]. However, the questionnaire developed in the present study comprehensively embraced a wide range of age groups to measure the general traits of sexual outlooks in adult populations. As sexual outlook is an individual psychological factor [18
], it should not be ignored for those with differences such as physical disabilities [22
Hendrick et al. [4
] classified their scale items with four categories: “Permissiveness”, “Birth Control”, “Communion”, and “Instrumentality”. Similar to Hendrick et al., the SOQ developed in the present study has three factors: “personal benefit of sex”, “relational value of sex”, and “sexual endeavor”.
Factor 1 (“personal benefit”) addressed how sex impacted participants’ lives and included three questions about the health-promoting effects of sex in those with and without disabilities who were asked to respond about their recognition of healthiness, youth, and vitality as the benefits of their sex life. Factor 2 (“relational value”) included four questions about sex as an expression of love and a means of communication, the effect on the improvement of the relationship with the spouse (partner), and the willingness to solve sex-related problems. Factor 3 (“sexual endeavor”) included questions about the handling of sex-related problems, consulting with an expert, and sex education. The questionnaire developed in the present study is more convenient than conventional ones and contains essential questions that can induce a positive change in a person’s future sexual life. Therefore, the questionnaire may raise positive sexual interests and considerations among not only the adults who are or were married, but also among elders and people with disabilities who have been neglected and disadvantaged in their sexual lives.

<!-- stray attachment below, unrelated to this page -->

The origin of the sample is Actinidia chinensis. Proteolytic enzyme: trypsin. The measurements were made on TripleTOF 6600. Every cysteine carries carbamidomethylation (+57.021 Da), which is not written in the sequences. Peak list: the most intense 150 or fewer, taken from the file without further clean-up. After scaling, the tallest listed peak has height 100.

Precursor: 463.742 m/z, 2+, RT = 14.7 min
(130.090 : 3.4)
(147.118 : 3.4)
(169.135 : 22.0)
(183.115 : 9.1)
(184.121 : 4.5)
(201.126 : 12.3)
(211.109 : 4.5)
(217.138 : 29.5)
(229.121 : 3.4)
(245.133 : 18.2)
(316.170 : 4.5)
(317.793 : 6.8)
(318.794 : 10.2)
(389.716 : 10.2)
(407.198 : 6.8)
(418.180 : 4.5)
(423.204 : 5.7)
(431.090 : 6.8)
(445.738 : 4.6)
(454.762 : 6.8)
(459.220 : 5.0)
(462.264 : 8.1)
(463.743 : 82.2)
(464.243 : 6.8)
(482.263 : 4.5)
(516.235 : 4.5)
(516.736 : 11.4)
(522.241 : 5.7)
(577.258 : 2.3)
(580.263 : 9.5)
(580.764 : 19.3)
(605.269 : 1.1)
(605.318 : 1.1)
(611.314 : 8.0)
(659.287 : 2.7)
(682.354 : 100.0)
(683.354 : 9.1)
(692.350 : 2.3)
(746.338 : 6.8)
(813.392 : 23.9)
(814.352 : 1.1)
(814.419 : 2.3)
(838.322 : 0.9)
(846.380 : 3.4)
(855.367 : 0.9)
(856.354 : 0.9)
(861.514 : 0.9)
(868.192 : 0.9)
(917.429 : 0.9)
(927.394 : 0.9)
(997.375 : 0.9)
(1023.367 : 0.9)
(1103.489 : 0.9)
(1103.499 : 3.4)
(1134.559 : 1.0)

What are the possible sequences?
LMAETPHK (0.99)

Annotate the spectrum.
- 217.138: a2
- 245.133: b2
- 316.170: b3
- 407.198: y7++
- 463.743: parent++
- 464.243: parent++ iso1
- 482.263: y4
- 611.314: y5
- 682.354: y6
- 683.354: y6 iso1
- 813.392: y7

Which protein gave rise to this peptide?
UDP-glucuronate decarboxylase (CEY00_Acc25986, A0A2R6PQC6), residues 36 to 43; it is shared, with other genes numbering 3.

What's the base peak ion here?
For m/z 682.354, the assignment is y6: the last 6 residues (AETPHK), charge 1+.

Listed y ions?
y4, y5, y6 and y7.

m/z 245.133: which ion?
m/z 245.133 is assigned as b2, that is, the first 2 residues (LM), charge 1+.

Kedde et al. [23
] reported that about 50% of patients who have a disability or chronic disease need professional help in finding sexual partners and adapting to a sex life because of their health issues, and 40% of them need professional help with regard to sexual relations, practical sex-related problems, and sexual impairment. Kedde et al. also reported that two-thirds of participants in their study considered visiting an expert, but only 35% actually visited a medical expert. In addition, only one-third of those who had actually visited an expert responded that they had been positively affected by counseling with the expert. The survey in the present study showed that 35.2% of subjects currently have a sexual disability and the causes of the sexual disabilities were on the order of paralysis (27.8%), decreased sexual desire (25.2%), decreased sexual function (20.9%), and pain during sexual intercourse (13.9%). These results showed the sex-related problems of people with disabilities and suggested that various studies may need to be conducted on participants’ sexual outlooks according to gender, age, and types of disability using a verified scale.